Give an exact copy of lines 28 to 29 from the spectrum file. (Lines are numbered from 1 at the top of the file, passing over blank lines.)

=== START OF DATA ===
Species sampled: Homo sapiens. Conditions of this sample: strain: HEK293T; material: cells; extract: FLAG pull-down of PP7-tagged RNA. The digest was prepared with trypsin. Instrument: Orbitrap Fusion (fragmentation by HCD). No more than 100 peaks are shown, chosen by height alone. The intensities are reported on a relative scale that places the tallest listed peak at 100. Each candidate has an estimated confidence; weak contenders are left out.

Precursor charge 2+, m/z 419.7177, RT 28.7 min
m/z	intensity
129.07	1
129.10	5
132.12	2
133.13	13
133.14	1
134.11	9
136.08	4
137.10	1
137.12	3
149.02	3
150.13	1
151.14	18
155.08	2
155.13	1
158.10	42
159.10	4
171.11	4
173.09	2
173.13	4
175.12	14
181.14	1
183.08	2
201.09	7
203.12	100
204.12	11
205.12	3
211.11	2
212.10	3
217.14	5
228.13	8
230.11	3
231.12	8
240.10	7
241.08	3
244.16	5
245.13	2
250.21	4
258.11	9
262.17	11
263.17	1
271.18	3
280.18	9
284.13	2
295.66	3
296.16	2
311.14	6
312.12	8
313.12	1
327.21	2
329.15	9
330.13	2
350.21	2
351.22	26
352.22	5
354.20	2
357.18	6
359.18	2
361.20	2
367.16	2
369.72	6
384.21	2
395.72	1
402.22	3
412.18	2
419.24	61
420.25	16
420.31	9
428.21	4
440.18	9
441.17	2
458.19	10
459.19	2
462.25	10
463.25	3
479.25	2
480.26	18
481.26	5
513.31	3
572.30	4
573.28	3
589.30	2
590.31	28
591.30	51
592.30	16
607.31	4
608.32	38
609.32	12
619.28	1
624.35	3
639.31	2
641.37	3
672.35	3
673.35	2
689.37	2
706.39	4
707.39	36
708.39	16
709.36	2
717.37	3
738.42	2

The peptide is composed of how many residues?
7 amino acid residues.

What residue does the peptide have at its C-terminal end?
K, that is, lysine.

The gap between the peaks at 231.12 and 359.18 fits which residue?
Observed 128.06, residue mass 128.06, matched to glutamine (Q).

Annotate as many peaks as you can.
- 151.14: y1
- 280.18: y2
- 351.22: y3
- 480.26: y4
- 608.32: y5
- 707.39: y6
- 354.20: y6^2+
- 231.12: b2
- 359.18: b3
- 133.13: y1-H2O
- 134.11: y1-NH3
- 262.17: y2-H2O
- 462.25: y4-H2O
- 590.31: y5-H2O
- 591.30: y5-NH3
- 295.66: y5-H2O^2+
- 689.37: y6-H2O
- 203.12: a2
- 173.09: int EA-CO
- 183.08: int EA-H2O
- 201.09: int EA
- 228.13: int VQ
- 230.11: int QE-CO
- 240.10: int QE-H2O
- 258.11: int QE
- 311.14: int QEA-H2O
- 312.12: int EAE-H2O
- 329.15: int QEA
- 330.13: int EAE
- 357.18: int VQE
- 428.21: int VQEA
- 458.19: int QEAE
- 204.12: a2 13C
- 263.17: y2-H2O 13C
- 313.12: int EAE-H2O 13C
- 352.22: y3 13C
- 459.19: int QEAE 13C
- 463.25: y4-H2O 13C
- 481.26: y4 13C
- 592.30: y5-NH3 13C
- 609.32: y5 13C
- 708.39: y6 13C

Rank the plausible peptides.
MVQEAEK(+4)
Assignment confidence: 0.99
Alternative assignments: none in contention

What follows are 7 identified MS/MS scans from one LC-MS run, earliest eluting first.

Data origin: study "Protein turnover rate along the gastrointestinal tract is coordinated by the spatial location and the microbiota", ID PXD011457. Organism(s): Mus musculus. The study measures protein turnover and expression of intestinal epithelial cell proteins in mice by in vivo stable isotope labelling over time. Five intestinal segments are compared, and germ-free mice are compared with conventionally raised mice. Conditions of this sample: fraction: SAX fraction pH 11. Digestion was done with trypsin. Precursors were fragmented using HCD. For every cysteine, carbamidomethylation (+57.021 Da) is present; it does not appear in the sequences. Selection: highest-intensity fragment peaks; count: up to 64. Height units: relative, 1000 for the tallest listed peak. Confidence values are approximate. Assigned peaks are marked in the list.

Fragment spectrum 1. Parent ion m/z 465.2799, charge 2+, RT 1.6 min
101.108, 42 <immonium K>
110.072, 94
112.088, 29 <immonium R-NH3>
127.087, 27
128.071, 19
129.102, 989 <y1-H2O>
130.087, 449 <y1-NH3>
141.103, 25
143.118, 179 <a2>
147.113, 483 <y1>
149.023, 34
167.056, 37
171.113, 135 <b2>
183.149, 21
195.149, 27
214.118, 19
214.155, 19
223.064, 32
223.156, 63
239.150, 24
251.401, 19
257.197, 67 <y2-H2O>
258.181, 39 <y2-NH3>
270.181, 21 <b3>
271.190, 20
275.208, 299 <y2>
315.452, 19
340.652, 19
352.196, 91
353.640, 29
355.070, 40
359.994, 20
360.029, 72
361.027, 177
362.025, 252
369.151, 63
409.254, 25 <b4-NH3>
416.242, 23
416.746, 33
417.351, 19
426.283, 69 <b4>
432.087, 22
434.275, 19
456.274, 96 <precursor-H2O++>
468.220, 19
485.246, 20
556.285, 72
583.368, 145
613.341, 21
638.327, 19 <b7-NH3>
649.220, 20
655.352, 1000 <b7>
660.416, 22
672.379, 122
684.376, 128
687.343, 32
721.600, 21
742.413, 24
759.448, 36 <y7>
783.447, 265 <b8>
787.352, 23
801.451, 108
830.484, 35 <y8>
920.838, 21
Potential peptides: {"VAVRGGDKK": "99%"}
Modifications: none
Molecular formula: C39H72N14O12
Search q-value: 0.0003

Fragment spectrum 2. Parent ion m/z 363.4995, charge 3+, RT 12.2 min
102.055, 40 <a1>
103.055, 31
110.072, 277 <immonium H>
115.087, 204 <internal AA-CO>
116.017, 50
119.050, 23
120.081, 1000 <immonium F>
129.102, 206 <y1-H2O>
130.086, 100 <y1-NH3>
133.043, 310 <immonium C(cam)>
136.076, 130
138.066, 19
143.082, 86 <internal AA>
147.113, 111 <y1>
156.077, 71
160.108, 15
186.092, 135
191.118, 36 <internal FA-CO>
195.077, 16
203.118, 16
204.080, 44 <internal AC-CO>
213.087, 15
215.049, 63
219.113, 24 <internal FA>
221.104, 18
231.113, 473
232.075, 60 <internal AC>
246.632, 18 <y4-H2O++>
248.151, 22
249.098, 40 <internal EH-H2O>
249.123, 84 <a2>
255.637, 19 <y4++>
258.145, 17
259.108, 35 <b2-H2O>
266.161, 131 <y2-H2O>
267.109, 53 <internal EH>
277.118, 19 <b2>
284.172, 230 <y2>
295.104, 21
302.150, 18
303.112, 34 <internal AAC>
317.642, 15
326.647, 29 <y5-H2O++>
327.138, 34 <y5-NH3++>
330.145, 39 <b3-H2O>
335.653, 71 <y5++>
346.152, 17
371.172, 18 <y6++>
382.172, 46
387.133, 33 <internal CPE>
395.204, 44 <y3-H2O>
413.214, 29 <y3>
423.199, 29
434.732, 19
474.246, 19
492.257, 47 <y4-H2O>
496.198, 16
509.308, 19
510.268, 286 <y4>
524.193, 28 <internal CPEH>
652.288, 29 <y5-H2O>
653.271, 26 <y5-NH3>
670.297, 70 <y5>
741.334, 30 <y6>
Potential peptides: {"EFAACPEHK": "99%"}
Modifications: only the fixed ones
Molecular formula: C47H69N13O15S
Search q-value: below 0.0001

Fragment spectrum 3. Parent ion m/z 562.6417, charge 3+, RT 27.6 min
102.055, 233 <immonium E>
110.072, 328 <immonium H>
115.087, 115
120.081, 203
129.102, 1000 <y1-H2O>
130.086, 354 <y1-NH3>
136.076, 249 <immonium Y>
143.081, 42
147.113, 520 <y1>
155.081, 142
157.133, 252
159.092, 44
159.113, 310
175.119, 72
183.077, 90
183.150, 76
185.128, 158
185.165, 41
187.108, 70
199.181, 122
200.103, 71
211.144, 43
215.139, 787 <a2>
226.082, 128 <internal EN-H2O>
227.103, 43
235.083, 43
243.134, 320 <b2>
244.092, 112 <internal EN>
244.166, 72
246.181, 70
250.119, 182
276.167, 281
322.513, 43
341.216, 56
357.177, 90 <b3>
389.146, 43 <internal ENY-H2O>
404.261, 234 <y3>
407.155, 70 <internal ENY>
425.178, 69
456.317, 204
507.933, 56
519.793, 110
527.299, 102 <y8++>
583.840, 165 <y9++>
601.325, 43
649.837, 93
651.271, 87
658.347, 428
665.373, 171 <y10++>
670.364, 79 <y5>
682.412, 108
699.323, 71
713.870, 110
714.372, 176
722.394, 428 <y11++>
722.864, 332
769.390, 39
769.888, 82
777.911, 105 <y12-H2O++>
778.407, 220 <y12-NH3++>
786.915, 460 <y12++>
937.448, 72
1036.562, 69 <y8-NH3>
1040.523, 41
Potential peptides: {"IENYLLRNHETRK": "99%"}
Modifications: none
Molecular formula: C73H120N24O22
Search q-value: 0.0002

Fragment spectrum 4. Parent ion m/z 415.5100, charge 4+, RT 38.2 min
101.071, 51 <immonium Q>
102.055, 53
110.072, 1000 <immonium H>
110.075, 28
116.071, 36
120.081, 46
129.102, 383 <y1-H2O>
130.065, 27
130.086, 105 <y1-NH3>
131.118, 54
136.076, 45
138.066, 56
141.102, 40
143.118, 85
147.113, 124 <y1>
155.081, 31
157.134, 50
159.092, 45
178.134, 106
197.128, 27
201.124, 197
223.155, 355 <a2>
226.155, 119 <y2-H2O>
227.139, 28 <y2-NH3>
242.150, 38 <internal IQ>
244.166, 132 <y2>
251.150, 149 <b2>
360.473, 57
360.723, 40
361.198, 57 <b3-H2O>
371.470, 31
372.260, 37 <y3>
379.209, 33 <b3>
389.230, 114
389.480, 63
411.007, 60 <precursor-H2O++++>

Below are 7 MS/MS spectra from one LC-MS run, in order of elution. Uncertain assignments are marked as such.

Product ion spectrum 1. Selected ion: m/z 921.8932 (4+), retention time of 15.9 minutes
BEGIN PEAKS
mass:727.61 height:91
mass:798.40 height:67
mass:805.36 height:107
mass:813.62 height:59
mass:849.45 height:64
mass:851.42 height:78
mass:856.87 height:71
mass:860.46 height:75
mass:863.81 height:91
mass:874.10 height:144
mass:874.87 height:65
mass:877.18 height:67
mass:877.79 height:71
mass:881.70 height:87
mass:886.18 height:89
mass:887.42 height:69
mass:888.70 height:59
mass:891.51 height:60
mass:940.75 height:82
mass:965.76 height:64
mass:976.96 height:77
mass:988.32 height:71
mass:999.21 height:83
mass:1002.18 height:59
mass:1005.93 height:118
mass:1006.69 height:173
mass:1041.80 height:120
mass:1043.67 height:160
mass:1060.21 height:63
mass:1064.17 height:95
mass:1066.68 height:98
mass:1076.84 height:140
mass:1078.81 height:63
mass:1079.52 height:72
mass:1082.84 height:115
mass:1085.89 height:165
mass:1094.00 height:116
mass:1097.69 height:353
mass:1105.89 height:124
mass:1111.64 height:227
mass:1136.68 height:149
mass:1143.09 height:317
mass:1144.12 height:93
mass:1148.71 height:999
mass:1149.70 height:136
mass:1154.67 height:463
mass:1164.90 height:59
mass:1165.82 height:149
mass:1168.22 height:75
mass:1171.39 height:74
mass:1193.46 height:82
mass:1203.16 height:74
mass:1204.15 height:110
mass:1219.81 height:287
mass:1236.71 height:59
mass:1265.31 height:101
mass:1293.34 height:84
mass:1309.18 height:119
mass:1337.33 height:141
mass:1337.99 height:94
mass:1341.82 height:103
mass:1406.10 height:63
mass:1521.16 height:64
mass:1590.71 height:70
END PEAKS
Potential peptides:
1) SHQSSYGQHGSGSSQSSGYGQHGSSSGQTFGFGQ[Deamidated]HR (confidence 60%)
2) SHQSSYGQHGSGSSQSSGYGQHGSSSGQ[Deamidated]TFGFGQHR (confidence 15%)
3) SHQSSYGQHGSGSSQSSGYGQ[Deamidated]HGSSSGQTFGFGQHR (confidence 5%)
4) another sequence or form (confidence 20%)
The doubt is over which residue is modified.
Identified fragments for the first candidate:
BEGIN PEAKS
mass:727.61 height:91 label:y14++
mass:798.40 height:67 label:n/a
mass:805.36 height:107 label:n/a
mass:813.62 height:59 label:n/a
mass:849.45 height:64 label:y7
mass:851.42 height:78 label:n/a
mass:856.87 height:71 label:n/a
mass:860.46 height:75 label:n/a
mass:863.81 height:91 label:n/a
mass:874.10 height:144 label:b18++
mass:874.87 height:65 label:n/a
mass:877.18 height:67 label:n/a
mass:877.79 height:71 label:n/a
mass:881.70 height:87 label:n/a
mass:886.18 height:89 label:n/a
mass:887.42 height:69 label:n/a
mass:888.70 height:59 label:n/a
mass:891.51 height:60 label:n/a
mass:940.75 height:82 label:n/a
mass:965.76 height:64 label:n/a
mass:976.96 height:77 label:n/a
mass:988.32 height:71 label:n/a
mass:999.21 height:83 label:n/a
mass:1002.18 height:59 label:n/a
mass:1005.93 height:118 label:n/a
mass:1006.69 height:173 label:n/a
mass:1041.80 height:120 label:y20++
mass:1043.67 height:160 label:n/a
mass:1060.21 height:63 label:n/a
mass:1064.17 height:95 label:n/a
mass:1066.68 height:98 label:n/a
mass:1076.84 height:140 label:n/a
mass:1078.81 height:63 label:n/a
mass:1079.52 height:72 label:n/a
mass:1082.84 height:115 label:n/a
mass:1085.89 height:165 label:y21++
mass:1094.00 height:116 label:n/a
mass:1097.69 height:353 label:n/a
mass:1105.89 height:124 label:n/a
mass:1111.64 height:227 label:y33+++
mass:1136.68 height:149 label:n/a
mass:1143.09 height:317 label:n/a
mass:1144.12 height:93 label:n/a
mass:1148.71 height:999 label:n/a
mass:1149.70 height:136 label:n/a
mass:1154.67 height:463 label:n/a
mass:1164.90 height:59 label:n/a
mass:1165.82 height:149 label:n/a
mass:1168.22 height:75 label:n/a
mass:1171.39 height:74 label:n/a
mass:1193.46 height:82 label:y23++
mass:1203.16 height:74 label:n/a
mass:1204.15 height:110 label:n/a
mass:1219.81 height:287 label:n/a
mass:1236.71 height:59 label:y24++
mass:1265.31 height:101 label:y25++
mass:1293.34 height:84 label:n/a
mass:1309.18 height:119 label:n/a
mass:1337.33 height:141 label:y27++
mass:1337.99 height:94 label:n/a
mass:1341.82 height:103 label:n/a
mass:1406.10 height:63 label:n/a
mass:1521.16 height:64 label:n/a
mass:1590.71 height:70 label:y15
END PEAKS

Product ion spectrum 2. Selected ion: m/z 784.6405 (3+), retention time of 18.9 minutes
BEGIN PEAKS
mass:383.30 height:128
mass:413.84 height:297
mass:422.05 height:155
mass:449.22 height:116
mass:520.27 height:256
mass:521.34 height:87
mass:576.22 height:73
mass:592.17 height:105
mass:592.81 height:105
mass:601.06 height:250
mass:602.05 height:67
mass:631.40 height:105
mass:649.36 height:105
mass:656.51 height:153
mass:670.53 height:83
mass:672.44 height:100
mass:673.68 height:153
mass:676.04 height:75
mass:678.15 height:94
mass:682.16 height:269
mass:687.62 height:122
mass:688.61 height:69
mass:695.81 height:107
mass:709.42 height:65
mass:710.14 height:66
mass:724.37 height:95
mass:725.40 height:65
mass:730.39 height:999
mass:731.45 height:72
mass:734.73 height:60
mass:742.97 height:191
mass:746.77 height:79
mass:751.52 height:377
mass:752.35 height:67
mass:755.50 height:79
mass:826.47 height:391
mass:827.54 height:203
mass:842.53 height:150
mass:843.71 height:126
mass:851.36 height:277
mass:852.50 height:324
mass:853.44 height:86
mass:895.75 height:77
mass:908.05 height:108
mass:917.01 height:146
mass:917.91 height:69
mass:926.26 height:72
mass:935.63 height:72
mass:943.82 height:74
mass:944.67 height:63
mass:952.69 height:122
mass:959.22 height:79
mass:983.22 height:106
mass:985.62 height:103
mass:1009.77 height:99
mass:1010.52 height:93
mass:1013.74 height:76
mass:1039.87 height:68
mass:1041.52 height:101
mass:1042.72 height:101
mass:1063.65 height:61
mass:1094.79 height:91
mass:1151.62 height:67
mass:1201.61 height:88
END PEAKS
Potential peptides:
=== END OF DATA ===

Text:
204.12	11
205.12	3